Prospective Ohio State students are set to have access to a new, free tool to gauge how well their college credits from high school and other public institutions will transfer to OSU, something at least one current student said would have been helpful.
Transferology, an online network operated by CollegeSource Inc. that is set to begin Monday, allows students to enter their existing coursework, exams and military learning experience into its system and generate a list of colleges and universities in the network best matched for that student.
These matches are ranked by the percentage of coursework the potential universities would accept in the form of transfer credits, said Troy Holaday, president of CollegeSource.
Holaday said the website, a revamped version of its predecessor, u.Select, aims to get information to students more efficiently.
“U.Select gave students information through an eyedropper. You had to pick a specific school and look at transfer scenarios only one school at a time. Transferology can show you many all in one go, how they rank in terms of credits, what they accept, and you can dive in from there,” Holaday said.
About 300 schools are in the network so far, with a concentration in the Midwest, Holaday said.
Transferology plans to also offer filters for students to focus their results in terms of distance from the student’s current location, cost and population size, Holaday said.
Michael Gable, assistant registrar at OSU’s Transfer Credit Center, said there is a subscription fee for OSU to use the new site just as there was with u.Select, which OSU was using. This fee is funded by the Ohio Board of Regents, he said.
“OBOR has been paying the fee for all Ohio public schools to use the site for years,” Gable said in an email.
Gable said on the phone the site could help OSU track data on what kind of coursework transfer students are taking at other institutions. If enough students have taken a course that OSU doesn’t already have an equivalency score for, Gable said OSU might consider creating that score.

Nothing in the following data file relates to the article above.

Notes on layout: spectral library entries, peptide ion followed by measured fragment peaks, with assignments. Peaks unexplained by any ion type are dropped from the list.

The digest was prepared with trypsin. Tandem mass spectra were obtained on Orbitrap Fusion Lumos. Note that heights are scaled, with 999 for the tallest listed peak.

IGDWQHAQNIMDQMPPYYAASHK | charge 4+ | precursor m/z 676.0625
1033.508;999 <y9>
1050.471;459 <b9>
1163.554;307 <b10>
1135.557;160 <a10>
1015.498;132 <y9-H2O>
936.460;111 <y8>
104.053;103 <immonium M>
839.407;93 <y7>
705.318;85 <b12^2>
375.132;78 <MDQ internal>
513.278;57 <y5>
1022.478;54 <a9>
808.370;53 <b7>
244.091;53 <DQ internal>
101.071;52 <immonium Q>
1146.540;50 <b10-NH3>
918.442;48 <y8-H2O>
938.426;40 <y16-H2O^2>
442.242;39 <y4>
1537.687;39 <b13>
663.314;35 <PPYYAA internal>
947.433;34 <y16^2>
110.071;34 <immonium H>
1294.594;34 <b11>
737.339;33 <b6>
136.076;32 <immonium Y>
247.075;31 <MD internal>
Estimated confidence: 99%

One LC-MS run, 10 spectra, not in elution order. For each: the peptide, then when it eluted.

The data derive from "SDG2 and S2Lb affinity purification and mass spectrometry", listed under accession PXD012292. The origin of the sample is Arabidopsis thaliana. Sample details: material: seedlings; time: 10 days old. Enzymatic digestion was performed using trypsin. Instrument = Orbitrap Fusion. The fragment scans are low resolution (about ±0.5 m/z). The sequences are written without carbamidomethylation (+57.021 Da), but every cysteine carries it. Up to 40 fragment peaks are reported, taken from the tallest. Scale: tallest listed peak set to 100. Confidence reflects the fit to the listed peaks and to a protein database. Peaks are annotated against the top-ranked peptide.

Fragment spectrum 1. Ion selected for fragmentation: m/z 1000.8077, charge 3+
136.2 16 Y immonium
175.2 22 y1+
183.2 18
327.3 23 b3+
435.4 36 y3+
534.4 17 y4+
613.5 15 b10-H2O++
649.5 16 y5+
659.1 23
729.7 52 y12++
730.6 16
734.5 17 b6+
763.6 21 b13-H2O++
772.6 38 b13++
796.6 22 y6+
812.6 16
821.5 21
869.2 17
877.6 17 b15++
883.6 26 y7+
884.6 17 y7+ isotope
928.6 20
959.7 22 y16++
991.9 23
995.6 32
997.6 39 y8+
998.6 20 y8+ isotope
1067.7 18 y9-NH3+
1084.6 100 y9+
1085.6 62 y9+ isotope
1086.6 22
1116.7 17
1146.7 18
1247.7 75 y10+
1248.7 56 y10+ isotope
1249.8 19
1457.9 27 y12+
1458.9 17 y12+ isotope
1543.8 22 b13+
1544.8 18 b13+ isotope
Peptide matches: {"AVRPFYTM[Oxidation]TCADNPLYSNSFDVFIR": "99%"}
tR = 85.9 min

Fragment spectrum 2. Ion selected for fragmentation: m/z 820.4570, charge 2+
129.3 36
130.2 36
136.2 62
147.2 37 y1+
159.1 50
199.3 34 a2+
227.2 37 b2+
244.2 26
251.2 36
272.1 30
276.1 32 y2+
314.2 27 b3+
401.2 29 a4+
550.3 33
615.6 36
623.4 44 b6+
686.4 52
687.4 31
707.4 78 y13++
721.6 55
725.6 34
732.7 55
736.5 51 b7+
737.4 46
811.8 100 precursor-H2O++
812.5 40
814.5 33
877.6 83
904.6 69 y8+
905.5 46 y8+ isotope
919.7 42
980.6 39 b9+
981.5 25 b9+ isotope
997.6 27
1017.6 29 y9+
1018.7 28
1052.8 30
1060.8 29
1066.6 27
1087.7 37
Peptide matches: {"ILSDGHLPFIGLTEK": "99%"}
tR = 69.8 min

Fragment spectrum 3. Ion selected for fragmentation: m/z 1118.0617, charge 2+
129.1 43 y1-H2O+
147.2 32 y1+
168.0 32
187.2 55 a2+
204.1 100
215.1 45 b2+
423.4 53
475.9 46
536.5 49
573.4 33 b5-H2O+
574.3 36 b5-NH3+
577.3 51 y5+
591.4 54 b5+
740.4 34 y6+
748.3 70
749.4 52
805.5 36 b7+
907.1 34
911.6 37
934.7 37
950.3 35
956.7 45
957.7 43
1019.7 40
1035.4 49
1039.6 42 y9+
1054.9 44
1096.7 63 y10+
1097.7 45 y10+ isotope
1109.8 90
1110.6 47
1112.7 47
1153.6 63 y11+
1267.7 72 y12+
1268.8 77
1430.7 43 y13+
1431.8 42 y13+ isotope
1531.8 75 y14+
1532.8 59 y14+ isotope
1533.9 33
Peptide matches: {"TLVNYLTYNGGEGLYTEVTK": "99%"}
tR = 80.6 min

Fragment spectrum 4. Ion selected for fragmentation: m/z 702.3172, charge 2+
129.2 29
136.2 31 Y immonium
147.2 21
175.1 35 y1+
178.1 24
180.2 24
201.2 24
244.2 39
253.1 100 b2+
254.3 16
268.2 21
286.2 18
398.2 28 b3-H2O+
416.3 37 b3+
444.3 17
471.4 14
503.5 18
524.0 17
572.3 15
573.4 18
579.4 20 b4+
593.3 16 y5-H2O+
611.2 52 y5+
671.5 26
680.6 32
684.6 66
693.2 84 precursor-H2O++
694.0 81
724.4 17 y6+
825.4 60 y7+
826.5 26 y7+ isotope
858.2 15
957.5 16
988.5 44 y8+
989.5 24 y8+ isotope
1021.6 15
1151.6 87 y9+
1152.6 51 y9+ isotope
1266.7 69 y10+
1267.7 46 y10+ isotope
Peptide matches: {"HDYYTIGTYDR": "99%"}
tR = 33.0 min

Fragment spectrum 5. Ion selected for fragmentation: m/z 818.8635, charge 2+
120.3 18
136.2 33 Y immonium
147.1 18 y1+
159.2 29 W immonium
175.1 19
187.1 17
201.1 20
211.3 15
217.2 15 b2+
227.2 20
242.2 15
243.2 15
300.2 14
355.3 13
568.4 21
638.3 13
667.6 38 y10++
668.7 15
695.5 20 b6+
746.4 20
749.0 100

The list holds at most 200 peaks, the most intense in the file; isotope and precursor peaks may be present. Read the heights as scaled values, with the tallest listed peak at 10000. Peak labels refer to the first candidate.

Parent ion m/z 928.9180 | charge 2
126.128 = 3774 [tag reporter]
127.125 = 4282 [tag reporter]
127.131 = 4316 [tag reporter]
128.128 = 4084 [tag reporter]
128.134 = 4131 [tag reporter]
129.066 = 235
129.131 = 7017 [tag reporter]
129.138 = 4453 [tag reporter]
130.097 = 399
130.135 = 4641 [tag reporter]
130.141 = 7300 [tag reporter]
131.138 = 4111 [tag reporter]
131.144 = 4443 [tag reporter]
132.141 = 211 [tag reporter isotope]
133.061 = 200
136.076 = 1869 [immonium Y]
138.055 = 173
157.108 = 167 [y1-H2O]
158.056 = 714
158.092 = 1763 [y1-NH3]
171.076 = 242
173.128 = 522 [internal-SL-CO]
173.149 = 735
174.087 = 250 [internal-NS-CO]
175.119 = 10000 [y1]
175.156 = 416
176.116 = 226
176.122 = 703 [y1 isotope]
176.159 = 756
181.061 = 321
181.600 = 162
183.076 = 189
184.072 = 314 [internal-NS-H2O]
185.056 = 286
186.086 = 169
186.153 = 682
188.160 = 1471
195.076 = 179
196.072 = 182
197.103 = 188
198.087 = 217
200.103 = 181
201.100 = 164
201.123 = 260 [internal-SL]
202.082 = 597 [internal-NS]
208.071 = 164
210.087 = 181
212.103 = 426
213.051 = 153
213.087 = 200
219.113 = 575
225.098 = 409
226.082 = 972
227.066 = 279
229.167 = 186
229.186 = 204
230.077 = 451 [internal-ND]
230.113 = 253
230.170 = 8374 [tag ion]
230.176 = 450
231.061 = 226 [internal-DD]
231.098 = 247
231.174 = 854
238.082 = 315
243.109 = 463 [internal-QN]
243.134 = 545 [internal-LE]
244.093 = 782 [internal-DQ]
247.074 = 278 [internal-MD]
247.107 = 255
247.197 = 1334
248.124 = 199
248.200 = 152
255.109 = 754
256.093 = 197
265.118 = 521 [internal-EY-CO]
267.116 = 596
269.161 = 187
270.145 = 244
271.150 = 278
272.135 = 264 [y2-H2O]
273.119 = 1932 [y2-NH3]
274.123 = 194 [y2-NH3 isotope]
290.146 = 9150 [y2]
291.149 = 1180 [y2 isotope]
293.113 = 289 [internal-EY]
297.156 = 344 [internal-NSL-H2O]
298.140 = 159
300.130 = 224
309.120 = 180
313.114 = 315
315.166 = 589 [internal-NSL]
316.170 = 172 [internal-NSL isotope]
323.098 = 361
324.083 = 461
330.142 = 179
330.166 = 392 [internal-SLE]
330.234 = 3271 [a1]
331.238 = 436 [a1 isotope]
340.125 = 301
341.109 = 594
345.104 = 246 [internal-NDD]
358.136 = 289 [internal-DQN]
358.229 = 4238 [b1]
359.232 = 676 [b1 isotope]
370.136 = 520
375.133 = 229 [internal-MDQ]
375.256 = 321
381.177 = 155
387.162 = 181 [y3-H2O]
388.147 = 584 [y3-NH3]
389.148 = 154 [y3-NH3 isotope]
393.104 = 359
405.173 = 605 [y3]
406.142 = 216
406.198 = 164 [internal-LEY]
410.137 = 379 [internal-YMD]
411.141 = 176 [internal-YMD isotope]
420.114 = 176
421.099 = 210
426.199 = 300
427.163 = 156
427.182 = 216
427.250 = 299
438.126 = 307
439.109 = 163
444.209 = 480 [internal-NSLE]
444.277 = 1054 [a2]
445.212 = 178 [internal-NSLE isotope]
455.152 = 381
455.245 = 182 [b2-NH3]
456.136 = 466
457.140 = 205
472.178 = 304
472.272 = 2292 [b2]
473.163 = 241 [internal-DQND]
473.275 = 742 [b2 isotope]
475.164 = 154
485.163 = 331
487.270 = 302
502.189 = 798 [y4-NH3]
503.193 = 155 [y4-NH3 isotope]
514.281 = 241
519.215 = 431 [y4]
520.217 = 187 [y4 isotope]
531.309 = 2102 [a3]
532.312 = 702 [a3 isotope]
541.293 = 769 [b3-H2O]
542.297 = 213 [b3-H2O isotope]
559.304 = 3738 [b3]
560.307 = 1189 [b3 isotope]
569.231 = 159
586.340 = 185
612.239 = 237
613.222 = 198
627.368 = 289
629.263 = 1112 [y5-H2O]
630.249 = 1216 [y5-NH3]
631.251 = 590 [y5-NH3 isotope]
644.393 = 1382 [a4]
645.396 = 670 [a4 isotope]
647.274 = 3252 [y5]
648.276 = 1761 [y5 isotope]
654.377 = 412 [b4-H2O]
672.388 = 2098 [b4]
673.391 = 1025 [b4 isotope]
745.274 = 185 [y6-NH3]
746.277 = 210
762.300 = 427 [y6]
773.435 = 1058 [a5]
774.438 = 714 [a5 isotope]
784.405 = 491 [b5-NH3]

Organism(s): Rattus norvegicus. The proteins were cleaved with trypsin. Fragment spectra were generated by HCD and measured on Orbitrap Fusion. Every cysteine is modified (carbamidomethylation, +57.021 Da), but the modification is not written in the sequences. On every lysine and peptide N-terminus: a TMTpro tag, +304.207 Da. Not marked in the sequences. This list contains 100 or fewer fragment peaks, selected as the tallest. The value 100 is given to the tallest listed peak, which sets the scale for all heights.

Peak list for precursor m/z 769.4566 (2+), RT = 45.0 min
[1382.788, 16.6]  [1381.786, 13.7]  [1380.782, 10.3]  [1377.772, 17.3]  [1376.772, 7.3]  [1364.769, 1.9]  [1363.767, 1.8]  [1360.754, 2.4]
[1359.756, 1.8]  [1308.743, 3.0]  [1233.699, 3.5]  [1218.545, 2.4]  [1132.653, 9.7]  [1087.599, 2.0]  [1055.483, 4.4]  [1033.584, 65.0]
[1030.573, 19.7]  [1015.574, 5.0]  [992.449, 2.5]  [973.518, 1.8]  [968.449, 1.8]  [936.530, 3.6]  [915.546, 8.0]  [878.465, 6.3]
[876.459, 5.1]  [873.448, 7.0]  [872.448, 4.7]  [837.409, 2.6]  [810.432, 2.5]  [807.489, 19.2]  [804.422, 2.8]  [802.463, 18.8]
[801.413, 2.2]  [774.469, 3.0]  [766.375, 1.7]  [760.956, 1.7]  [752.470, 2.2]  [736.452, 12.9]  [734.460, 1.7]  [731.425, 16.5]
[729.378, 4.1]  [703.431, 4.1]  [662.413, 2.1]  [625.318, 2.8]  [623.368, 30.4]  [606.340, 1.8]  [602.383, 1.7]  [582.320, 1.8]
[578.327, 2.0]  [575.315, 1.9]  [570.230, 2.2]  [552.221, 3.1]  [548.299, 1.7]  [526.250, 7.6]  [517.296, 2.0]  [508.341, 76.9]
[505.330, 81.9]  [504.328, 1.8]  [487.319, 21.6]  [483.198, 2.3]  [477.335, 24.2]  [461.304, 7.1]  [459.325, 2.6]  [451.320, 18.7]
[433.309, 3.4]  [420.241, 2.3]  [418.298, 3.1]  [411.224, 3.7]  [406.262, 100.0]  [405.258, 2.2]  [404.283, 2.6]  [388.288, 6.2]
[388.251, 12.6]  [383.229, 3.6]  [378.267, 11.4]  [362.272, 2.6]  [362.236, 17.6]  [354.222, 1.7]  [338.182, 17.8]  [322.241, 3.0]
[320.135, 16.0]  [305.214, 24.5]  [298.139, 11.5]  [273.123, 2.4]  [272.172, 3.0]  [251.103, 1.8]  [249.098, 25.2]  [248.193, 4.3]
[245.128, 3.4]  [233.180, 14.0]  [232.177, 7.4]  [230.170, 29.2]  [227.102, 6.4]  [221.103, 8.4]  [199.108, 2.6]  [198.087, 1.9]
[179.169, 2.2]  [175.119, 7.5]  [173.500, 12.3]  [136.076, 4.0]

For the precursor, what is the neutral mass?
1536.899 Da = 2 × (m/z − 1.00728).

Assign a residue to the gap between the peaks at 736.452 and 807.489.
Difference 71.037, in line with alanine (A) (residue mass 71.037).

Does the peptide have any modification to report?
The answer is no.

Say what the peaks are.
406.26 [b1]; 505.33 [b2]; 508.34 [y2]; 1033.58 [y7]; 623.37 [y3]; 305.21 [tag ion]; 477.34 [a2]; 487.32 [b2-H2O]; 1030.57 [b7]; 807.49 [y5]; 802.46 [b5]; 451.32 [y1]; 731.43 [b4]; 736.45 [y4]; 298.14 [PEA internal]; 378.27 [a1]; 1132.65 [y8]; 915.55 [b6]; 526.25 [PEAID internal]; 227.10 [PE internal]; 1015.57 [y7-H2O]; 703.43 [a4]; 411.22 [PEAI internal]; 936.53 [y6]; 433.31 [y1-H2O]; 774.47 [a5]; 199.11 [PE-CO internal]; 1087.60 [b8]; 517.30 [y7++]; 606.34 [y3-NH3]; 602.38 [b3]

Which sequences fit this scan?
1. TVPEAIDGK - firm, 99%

Vittoria Nikalett, a fourth-year in sociology, transferred to OSU after three semesters at Walsh University in North Canton, Ohio. With “about 50 credits that don’t count toward anything,” Nikalett said she might not have enrolled at OSU if she used something like Transferology.
“I had to drop my minor and I’ve had to take so many other classes that I already completed at my other institution. I haven’t had as much time to take classes that I like because I have to take time to fill those requirements. I don’t think I would have transferred if I would have known before because it wasn’t the best use of my time,” Nikalett said.
Transferology could benefit students who want to make the most of each semester’s credits, Nikalett said.
“It will help you better plan what classes you can take before you transfer, so they’re more applicable. Also, find better schools that will use your credit hours if you’re interested in graduating in a certain amount of time,” Nikalett said.
Gable said Transferology is set to have a more “user friendly” site design and interface than u.Select and should be most helpful to students who are looking to transfer but don’t have their sights set on just one school.
“If you really want to go to OSU, you probably don’t care about (if) the score transfers, but if you’re a little more up in the air … this could help,” Gable said.